Studies of vitamin D and calcium for fracture prevention have produced inconsistent results, as a result of different vitamin D status and calcium intake at baseline, different doses and poor to adequate compliance. This study tries to define the types of patients, both at risk of osteoporosis and with established disease, who may benefit from calcium and vitamin D supplementation. The importance of adequate compliance in these individuals is also discussed. Calcium and vitamin D therapy has been recommended for older persons, either frail and institutionalized or independent, with key risk factors including decreased bone mineral density (BMD), osteoporotic fractures, increased bone remodelling as a result of secondary hyperparathyroidism and increased propensity to falls. In addition, treatment of osteoporosis with a bisphosphonate was less effective in patients with vitamin D deficiency. Calcium and vitamin D supplementation is a key component of prevention and treatment of osteoporosis unless calcium intake and vitamin D status are optimal. For primary disease prevention, supplementation should be targeted to those with dietary insufficiencies. Several serum 25-hydroxyvitamin D (25(OH)D) cut-offs have been proposed to define vitamin D insufficiency (as opposed to adequate vitamin D status), ranging from 30 to 100 nmol/l. Based on the relationship between serum 25(OH)D, BMD, bone turnover, lower extremity function and falls, we suggest that 50 nmol/l is the appropriate serum 25(OH)D threshold to define vitamin D insufficiency.
Supplementation should therefore generally aim to increase 25(OH)D levels within the 50-75 nmol/l range. This level can be achieved with a dose of 800 IU/day vitamin D, the dose that was used in successful fracture prevention studies to date; a randomized clinical trial assessing whether higher vitamin D doses achieve a greater reduction of fracture incidence would be of considerable interest. As calcium balance is not only affected by vitamin D status but also by calcium intake, recommendations for adequate calcium intake should also be met. The findings of community-based clinical trials with vitamin D and calcium supplementation in which compliance was moderate or less have often been negative, whereas studies in institutionalized patients in whom medication administration was supervised ensuring adequate compliance demonstrated significant benefits. PMID: 20796001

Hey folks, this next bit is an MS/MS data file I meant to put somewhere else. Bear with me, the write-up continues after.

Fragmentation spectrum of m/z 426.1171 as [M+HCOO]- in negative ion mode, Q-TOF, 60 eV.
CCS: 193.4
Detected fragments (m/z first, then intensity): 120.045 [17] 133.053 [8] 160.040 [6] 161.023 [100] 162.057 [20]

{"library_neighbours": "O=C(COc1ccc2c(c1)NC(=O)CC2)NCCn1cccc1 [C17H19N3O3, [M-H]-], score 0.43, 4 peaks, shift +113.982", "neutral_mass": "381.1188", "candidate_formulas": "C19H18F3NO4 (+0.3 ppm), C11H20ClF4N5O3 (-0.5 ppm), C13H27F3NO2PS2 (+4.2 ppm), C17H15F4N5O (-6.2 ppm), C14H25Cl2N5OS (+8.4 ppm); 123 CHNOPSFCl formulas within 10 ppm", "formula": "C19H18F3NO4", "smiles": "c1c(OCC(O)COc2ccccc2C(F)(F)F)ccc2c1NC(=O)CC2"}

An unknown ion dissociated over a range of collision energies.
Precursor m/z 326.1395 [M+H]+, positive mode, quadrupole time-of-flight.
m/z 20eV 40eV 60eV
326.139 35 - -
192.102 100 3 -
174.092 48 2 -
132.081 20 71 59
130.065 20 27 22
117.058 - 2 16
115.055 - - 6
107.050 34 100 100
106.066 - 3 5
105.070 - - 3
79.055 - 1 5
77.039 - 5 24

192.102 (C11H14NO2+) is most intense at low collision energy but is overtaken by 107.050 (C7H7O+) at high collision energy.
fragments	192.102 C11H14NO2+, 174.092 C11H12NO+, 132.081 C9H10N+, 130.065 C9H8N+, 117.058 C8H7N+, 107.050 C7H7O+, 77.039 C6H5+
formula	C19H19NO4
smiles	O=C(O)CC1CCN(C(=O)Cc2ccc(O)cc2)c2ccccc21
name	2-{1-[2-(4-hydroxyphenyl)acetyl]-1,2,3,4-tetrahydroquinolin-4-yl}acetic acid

Osteomalacia as a result of vitamin D deficiency.

Endocrinol Metab Clin North Am. 2010 Jun;39(2):321-31, table of contents.
Bhan A, Rao AD, Rao DS.
Division of Endocrinology, Diabetes and Bone & Mineral Disorders, Henry Ford Hospital, Detroit, MI 48202, USA.

Osteomalacia is an end-stage bone disease of chronic and severe vitamin D or phosphate depletion of any cause. Its importance has increased because of the rising incidence of vitamin D deficiency. Yet, not all cases of osteomalacia are cured by vitamin D replacement, and furthermore, not all individuals with vitamin D deficiency develop osteomalacia. Although in the past osteomalacia was commonly caused by malabsorption, nutritional deficiency now is more common. In addition, recent literature suggests that nutritional vitamin D deficiency osteomalacia follows various bariatric surgeries for morbid obesity. Bone pain, tenderness, muscle weakness, and difficulty walking are all common clinical manifestations of osteomalacia. Diagnostic work-up involves biochemical assessment of vitamin D status and may also include a transiliac bone biopsy. Treatment is based on aggressive vitamin D repletion in most cases with follow-up biopsies if patients are started on antiresorptive or anabolic agents. PMID: 20511054


See also VitaminDWiki